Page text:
Evan Vucci, AP
Republican presidential candidate, former Massachusetts Gov. Mitt Romney speaks to the American Legion National Convention on Wednesday, Aug. 29, 2012 in Indianapolis. (AP Photo/Evan Vucci)

The following editorial appeared recently in the Dallas Morning News:

Mitt Romney had the political stage to himself Thursday night. And the Republican presidential nominee used the spotlight to his advantage.

The former Massachusetts governor had not been the first choice of many at the GOP convention. But delegates in Tampa cheered when he made it clear that a Romney administration would create jobs and control the debt. The roar let the White House know that the game is on.

Naturally, Romney spoke about issues besides the economy. He needed to define himself as a more likable figure, and he did just that — particularly in the introductory film about his life before politics and with anecdotes about family, such as his parents worrying more about what kind of person he would become than what he would do for a living.

But, like Paul Ryan and Chris Christie before him, Romney scored best when focusing on economic growth and the $16 trillion debt.

He rightly explained how the economy had not rejuvenated under President Barack Obama and that the debt had ramped up under him. "This is when our nation was supposed to start paying down the national debt and rolling back those massive deficits," he said of the last four years.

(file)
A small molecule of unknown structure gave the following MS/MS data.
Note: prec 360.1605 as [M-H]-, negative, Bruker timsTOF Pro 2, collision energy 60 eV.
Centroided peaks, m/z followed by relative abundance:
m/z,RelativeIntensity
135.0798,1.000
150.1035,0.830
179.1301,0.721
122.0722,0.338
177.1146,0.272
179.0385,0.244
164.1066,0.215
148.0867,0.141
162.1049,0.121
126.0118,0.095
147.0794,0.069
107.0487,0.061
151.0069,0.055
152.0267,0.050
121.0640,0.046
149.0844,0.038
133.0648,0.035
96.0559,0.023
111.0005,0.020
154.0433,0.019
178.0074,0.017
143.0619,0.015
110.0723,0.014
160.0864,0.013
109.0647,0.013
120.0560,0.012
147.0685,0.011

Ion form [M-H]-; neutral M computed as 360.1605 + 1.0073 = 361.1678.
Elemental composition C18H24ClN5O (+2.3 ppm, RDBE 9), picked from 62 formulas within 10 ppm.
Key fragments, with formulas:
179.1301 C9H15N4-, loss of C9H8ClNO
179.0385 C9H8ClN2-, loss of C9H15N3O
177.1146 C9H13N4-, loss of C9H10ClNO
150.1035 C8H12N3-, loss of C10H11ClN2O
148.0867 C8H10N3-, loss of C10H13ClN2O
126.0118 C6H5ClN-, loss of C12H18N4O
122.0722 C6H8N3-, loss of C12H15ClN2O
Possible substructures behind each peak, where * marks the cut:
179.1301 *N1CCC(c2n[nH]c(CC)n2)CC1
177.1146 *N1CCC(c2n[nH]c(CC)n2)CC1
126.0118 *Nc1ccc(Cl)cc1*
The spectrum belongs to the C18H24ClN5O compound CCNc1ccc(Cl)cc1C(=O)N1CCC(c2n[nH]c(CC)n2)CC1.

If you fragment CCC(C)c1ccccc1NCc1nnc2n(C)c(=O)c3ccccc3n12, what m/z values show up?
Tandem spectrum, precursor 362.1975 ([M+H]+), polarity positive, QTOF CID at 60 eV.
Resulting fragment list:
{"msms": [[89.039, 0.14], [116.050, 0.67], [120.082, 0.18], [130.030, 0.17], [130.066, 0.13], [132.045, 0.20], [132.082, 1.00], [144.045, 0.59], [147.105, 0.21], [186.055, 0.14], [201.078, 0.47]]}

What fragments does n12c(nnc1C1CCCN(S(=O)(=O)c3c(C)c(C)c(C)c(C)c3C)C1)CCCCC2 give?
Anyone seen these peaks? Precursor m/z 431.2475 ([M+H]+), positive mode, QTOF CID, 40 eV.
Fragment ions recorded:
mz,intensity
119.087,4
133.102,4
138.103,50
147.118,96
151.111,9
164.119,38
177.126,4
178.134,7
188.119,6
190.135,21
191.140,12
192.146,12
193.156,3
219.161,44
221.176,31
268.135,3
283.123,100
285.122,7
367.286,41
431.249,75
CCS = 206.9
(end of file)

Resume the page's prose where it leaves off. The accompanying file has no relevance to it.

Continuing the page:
By contrast, Romney promised jobs, growth and the debt would be priorities. He pledged 12 million new jobs and a reduced deficit so "investments in America will not vanish as have those in Greece."

It was refreshing last week to watch Republicans push the theme that they are prepared to lead and make tough choices. Politicians know that voters can get nervous when they start talking about reforming entitlement programs. But from Romney to Ryan to Christie, the convention's major speakers didn't shy away from the unpleasant truth that the government cannot sustain itself at current levels of spending.

But here's another unpleasant truth: The tax-and-spending plans crafted in the House by Ryan, the vice presidential nominee, won't balance the budget for about 20 years. That's too long. And the plan would cut spending too deeply in some areas, such as programs benefiting the most vulnerable Americans.

As the campaign progresses, the GOP ticket needs to signal that Republicans will make tradeoffs, either in how they would reform the tax code or in the free pass they've given the Pentagon on budget cuts. This newspaper likes that Christie started down that road when he talked about principled compromise.

The other unpleasant reality is that Republicans should worry about alienating voters who don't share the GOP's increasingly hard-right social agenda.

The GOP is clearly leaving Florida with a message to sell: We will lead. We will make tough choices. "Now is the moment when we can do something," Romney said.

We like the take-charge spirit. The question now is, will Democrats meet this leadership challenge?